Writing Workshop, Norway, May 2022


Along with Lev Parker (Morbid Books), I’ll be co-running a writing workshop in Norway between May 22nd – 29th. Information here. There are eight places.

The Betty Fjord University is an intellectual summer camp, reading group and writing retreat.

Based at the Betty Fjord Clinic, a residential studio and sauna in the Randsfjord Valley an hour from Oslo, the BFU welcomes friends old and new for a week of creative experimentation, relaxation and socialising. 

new year, new work, new teaching


A variety of new things: a discussion with the very interesting Alex Kaschuta entitled ‘Men & Women at the End of History’.

A discussion with the lovely Deacon Jon for the Gnostic Wisdom Network entitled ‘Pagan Love, Nature, & Authentic Life in the Black Iron Prison’.

A discussion with Lev Parker, Editor of Morbid Books, for Safety Propaganda.

And before all of those, a discussion in Ljubljana with Mladen Dolar and Gregor Moder entitled ‘Mark Fisher and Our Contemporary Moment: Is There Still No Alternative?’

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Life and Humanity in Covid Times with Reference to Ivan Illich and Giorgio Agamben

[This piece accompanies an earlier text, ‘The Politics of Care: Rethinking Collective Being in the Wake of COVID-19’. Both texts were written for my friends at the Workers’ University/Front Slobode in Tuzla, Bosnia, funded by the Rosa Luxemburg Society]

All photographs are mine, taken during the last 18 months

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Everything that is Happening

Some recent audio/visual output…and future plans.

A talk a gave for the Royal Musical Association’s Music & Philosophy Working Group entitled Music as Philosophy can be seen here

A podcast I did for Contain on the work of angelicism01 with Buum, Janie, Paul (from bible), Pool Boy, Eris Fendo is here (it’s one of the most sublime and humbling things I’ve ever been part of). Relatedly, I got a call from Wet Brain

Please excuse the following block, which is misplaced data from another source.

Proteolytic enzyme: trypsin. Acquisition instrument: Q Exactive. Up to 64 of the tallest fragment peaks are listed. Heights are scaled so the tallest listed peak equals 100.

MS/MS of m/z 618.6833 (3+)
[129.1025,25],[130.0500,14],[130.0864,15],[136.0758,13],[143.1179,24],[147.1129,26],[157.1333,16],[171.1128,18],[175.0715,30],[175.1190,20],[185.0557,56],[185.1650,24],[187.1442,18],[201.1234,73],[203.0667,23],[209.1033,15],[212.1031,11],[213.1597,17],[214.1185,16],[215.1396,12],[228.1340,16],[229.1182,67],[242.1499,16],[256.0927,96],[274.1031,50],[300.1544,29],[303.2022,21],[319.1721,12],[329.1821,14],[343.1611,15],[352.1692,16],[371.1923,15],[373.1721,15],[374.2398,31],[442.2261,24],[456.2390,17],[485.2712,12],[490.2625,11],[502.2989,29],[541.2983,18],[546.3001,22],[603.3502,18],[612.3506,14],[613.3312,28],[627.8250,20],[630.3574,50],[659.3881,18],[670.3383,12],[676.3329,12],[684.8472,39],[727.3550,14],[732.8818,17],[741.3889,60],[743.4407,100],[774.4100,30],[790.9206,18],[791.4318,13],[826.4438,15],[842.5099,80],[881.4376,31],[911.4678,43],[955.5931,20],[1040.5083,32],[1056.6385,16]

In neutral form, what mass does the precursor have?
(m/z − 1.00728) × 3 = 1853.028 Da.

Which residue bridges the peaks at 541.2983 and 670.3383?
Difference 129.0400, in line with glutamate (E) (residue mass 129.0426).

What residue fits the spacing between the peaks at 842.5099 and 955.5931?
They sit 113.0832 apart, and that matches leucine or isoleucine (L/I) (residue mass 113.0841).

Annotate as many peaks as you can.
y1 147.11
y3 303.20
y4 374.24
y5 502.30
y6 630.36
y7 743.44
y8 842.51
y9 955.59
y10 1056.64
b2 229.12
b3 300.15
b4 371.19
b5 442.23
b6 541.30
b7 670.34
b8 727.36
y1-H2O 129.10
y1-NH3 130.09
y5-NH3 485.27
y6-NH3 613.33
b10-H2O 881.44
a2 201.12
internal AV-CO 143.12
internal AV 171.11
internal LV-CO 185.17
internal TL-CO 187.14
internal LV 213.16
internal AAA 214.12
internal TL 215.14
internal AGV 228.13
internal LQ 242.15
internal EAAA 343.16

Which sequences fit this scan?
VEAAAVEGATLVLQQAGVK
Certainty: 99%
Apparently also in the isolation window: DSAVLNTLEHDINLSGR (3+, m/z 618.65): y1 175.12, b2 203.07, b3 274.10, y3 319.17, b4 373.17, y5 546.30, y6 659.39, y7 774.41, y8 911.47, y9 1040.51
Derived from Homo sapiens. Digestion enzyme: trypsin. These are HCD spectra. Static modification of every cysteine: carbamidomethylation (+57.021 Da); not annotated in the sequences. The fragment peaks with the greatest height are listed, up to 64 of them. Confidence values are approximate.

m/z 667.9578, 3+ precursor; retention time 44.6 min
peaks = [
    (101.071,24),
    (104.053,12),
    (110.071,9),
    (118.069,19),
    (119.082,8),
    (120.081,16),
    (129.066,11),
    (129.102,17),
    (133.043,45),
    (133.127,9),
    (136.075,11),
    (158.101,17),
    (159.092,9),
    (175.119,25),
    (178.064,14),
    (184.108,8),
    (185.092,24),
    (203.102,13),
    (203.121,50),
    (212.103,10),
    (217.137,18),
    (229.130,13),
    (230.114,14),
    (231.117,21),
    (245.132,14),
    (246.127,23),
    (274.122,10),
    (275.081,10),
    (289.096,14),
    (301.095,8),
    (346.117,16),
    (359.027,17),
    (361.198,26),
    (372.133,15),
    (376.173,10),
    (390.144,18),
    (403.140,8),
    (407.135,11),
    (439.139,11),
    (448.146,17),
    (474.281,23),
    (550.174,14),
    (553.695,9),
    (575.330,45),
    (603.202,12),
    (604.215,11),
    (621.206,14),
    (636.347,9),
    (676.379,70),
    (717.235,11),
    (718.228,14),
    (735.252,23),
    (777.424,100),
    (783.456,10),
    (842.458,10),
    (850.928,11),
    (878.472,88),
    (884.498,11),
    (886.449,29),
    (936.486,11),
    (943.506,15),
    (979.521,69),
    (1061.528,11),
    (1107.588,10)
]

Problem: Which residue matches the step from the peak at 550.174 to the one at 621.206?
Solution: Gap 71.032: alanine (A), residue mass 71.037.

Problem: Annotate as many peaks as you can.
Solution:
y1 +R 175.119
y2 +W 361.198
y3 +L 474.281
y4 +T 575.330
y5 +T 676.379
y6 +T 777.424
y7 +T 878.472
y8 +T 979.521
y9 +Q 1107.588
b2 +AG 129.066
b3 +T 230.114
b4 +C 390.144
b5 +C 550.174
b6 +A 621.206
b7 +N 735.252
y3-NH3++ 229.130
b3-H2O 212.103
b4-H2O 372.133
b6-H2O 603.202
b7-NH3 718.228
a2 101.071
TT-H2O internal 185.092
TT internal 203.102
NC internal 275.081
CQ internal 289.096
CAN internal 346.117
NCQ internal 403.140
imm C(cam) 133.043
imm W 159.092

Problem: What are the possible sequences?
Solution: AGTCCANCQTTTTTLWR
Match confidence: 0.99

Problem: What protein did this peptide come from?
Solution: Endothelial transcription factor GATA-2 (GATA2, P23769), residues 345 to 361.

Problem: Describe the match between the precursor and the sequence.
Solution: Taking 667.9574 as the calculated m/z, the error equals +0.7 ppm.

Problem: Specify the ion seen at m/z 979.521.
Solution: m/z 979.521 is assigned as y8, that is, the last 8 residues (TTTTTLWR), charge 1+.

The Illich course is in full swing. Recent videos I did with Justin Murphy include an interview with L M Sacasas of The Frailest Thing which can be seen here

We also spoke with the great David Cayley, the video of which can be seen here

I’m continuing to teach a course on The Philosophy of Angels at MSCP, which is wonderful (I highly recommend their courses which are both incredible and affordable).

You can still get hold of limited editions of my paean to unrequited love, Platforms here and there’s even now a t-shirt too!

My book with Penguin, What Do Men Want? is out in February (and there should be an audiobook read by me too).

I’m doing a weekly podcast with Helen Rollins and Benjamin Studebaker called The Lack which you can subscribe to here – this is a highly enjoyable exercise where we look at a film, text, poem etc. and analyse it from our relative perspectives – psychoanalytic, philosophical, political. There’s also a ‘B’ side for patrons where we get…even freer.

I continue to write for The Telegraph (paywall) and I have a Substack for prose/poems here.

In January I’ll be teaching two courses, one on The Philosophy of Beauty for Mary Ward Centre (you can sign up here, no qualifications needed). The second is on Simone Weil’s The Need for Roots for the GCAS Philosophy Certificate programme (information here).

If anyone would like to hire me for tutorials/to write a poem etc./teach please email ninapower[at]gmail[dot]com